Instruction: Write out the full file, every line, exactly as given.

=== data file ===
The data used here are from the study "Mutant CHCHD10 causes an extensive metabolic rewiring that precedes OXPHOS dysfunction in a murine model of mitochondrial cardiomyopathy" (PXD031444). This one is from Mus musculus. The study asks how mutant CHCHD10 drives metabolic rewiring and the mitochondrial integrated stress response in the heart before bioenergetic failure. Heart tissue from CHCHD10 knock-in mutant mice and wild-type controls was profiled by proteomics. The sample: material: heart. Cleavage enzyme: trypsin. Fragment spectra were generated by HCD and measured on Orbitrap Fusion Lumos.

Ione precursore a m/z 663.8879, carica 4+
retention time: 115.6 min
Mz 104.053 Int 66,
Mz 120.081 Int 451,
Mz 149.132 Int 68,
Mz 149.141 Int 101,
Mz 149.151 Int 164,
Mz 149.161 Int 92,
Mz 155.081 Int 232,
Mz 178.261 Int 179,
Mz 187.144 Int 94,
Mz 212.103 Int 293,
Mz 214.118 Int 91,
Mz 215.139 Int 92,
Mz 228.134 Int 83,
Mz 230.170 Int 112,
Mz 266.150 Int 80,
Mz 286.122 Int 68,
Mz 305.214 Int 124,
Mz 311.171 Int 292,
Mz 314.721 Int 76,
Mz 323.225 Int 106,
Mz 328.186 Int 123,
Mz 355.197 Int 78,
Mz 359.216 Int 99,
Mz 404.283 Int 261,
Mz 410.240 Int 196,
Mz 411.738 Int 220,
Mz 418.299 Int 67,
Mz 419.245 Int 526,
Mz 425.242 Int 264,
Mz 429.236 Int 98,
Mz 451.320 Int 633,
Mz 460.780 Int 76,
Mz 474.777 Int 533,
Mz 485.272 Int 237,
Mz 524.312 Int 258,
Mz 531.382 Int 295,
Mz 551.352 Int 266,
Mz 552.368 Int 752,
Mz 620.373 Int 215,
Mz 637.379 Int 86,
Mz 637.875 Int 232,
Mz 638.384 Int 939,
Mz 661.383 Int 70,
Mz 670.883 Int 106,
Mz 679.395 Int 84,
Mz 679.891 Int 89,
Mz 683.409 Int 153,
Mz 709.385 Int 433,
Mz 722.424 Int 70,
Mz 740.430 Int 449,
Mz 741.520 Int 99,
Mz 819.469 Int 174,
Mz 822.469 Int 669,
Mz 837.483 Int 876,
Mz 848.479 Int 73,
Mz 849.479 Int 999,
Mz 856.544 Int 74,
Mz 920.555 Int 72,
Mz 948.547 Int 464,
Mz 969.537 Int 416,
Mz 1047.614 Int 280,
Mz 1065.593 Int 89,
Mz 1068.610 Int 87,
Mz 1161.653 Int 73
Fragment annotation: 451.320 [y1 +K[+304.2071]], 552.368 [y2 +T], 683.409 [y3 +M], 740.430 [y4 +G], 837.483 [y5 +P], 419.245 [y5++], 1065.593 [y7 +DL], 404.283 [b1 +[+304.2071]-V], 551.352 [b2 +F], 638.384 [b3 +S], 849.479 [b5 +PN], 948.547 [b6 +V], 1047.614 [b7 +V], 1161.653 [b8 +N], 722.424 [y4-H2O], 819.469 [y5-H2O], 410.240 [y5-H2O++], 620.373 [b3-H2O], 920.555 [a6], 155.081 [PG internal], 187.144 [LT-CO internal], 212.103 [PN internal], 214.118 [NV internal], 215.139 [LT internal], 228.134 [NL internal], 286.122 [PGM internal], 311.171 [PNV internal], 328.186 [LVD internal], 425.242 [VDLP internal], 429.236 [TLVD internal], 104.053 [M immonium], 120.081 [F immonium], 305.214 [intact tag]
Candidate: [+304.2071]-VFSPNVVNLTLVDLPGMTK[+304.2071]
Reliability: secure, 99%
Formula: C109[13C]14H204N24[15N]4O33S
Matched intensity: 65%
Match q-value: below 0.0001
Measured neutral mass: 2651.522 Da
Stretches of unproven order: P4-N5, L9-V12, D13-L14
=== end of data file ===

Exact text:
The data used here are from the study "Mutant CHCHD10 causes an extensive metabolic rewiring that precedes OXPHOS dysfunction in a murine model of mitochondrial cardiomyopathy" (PXD031444). This one is from Mus musculus. The study asks how mutant CHCHD10 drives metabolic rewiring and the mitochondrial integrated stress response in the heart before bioenergetic failure. Heart tissue from CHCHD10 knock-in mutant mice and wild-type controls was profiled by proteomics. The sample: material: heart. Cleavage enzyme: trypsin. Fragment spectra were generated by HCD and measured on Orbitrap Fusion Lumos.

Ione precursore a m/z 663.8879, carica 4+
retention time: 115.6 min
Mz 104.053 Int 66,
Mz 120.081 Int 451,
Mz 149.132 Int 68,
Mz 149.141 Int 101,
Mz 149.151 Int 164,
Mz 149.161 Int 92,
Mz 155.081 Int 232,
Mz 178.261 Int 179,
Mz 187.144 Int 94,
Mz 212.103 Int 293,
Mz 214.118 Int 91,
Mz 215.139 Int 92,
Mz 228.134 Int 83,
Mz 230.170 Int 112,
Mz 266.150 Int 80,
Mz 286.122 Int 68,
Mz 305.214 Int 124,
Mz 311.171 Int 292,
Mz 314.721 Int 76,
Mz 323.225 Int 106,
Mz 328.186 Int 123,
Mz 355.197 Int 78,
Mz 359.216 Int 99,
Mz 404.283 Int 261,
Mz 410.240 Int 196,
Mz 411.738 Int 220,
Mz 418.299 Int 67,
Mz 419.245 Int 526,
Mz 425.242 Int 264,
Mz 429.236 Int 98,
Mz 451.320 Int 633,
Mz 460.780 Int 76,
Mz 474.777 Int 533,
Mz 485.272 Int 237,
Mz 524.312 Int 258,
Mz 531.382 Int 295,
Mz 551.352 Int 266,
Mz 552.368 Int 752,
Mz 620.373 Int 215,
Mz 637.379 Int 86,
Mz 637.875 Int 232,
Mz 638.384 Int 939,
Mz 661.383 Int 70,
Mz 670.883 Int 106,
Mz 679.395 Int 84,
Mz 679.891 Int 89,
Mz 683.409 Int 153,
Mz 709.385 Int 433,
Mz 722.424 Int 70,
Mz 740.430 Int 449,
Mz 741.520 Int 99,
Mz 819.469 Int 174,
Mz 822.469 Int 669,
Mz 837.483 Int 876,
Mz 848.479 Int 73,
Mz 849.479 Int 999,
Mz 856.544 Int 74,
Mz 920.555 Int 72,
Mz 948.547 Int 464,
Mz 969.537 Int 416,
Mz 1047.614 Int 280,
Mz 1065.593 Int 89,
Mz 1068.610 Int 87,
Mz 1161.653 Int 73
Fragment annotation: 451.320 [y1 +K[+304.2071]], 552.368 [y2 +T], 683.409 [y3 +M], 740.430 [y4 +G], 837.483 [y5 +P], 419.245 [y5++], 1065.593 [y7 +DL], 404.283 [b1 +[+304.2071]-V], 551.352 [b2 +F], 638.384 [b3 +S], 849.479 [b5 +PN], 948.547 [b6 +V], 1047.614 [b7 +V], 1161.653 [b8 +N], 722.424 [y4-H2O], 819.469 [y5-H2O], 410.240 [y5-H2O++], 620.373 [b3-H2O], 920.555 [a6], 155.081 [PG internal], 187.144 [LT-CO internal], 212.103 [PN internal], 214.118 [NV internal], 215.139 [LT internal], 228.134 [NL internal], 286.122 [PGM internal], 311.171 [PNV internal], 328.186 [LVD internal], 425.242 [VDLP internal], 429.236 [TLVD internal], 104.053 [M immonium], 120.081 [F immonium], 305.214 [intact tag]
Candidate: [+304.2071]-VFSPNVVNLTLVDLPGMTK[+304.2071]
Reliability: secure, 99%
Formula: C109[13C]14H204N24[15N]4O33S
Matched intensity: 65%
Match q-value: below 0.0001
Measured neutral mass: 2651.522 Da
Stretches of unproven order: P4-N5, L9-V12, D13-L14